ArticleSeptember 15th, 2003
Paying More For College, Getting Less
Due to the sluggish economy and state budget deficits, many students will pay record-breaking tuition increases to help universities compensate for cuts in state funding.
States are low on cash due to increased spending on programs such as welfare and health care, while taking in less tax revenue due to the high level of unemployment and the slowdown in the business sector.
“The states are responding to the budget crisis by passing major cuts on to colleges and universities, and colleges and universities are responding to these reductions by passing on the cost to students and families,” said Patrick Callan, president of the National Center for Public Policy and Higher Education. “This is all happening at a time when student financial aid is not keeping pace with increases in tuition.”
More than 25 state colleges or university systems increased their tuition between 10 and 20 percent. Four colleges raised tuition by more than 30 percent, according to a survey conducted last month by the National Association of State Universities and Land-Grant Colleges.
The highest percentage tuition increase of the 75 schools surveyed was at Northern Arizona University, where tuition for in-state residents rose from $2,583 to $3,593. At the City University of New York, tuition for residents increased from $3,200 to $4,000.
Even with the extra money from tuition hikes, however, budget cuts are still visible on campuses nationwide.
The University of California system will have to wait until 2005 to open their new campus — a year later than planned. At the University of Missouri, students can expect larger classes, limited course availability and restricted library and recreation center hours as a result.
Many schools have reduced costs by offering fewer sections of certain classes, making it harder for students to take the classes they need to graduate on time.
“There is a negative impact on quality of learning experience, some cases make it harder for students to get courses they need to graduate on a schedule they might have otherwise had,” said Thomas Hardy, executive director of the Office of University Relations at the University of Illinois.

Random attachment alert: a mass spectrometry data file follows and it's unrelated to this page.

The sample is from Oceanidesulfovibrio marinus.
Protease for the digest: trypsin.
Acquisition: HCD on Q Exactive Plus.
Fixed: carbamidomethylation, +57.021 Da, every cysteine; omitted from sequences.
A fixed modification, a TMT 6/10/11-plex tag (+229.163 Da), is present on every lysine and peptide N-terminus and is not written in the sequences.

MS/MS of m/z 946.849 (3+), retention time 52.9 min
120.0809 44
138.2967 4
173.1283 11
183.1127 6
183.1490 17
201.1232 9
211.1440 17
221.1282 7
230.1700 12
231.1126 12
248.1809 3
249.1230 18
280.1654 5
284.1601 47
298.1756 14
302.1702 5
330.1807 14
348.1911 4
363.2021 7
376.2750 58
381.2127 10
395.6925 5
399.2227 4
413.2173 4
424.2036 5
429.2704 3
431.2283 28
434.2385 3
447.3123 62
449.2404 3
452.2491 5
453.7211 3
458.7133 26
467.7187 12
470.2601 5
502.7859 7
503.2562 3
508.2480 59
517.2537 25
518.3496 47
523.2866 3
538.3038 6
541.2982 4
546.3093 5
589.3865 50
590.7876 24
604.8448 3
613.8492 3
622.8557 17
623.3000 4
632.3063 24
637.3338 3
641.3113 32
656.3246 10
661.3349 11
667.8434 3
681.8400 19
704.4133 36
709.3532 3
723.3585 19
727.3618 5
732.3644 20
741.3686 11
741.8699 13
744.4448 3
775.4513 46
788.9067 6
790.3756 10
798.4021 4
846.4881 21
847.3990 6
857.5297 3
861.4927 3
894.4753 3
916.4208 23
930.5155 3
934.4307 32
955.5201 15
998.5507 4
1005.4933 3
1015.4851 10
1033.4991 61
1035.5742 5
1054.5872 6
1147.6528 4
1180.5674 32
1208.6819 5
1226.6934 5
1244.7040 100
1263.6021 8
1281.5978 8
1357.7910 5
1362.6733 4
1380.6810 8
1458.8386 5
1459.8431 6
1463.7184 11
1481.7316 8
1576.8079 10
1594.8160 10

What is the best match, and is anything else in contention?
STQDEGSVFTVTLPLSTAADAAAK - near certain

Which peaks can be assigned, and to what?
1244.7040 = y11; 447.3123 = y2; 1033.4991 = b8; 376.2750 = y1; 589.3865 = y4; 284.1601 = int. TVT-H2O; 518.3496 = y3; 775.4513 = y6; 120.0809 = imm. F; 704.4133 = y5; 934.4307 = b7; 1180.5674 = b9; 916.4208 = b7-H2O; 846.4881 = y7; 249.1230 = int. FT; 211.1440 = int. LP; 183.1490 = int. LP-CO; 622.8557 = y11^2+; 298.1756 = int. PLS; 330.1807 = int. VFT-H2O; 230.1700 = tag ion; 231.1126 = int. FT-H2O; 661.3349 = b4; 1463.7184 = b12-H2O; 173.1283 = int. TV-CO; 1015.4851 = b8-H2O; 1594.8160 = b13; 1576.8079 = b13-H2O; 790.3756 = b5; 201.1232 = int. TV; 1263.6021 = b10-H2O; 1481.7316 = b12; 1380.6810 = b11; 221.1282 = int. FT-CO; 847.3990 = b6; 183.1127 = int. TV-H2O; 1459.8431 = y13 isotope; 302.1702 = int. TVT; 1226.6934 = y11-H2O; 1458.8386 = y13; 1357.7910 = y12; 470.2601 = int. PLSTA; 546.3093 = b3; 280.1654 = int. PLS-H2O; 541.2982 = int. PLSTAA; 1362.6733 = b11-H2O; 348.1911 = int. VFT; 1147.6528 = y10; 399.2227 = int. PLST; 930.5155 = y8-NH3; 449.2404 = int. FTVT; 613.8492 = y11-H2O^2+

With a 5 percent tuition increase, modest by comparison, the University of Illinois has had to offset its shrunken budget with approximately 800 cancelled classes, fewer faculty teaching assistants and a decreased number of administrative staff.
“Everybody involved is feeling the effects of a tight budget, but we are doing a very good job keeping our eye on the ball and we remain focused on having a high level academic program,” Hardy said.
This year, the enrollment at the University of Illinois’ three campuses, plus online students, has swelled to an all-time high of 70,000 students, making reduced staffing even harder on students and their families, especially those waiting for financial aid to be processed.
While financial aid has offered relief to many students in the past, only 14 states increased their spending in student grant aid by more than 10 percent, and 17 states decreased their total aid, according to a report released by the National Center for Public Policy and Higher Education.
At the same time Massachusetts decreased its aid by 24 percent, tuition went up by 24 percent. In Missouri, tuition increased by 20 percent, but the state decreased financial aid by 5 percent.
“The cumulative effect is a major assault on college affordability,” said Callan. “This comes at a time when unemployment is high, personal income is basically flat, and college-level education and training is a requirement for most well-paying jobs.”
— Sheryl Silverman, Online NewsHour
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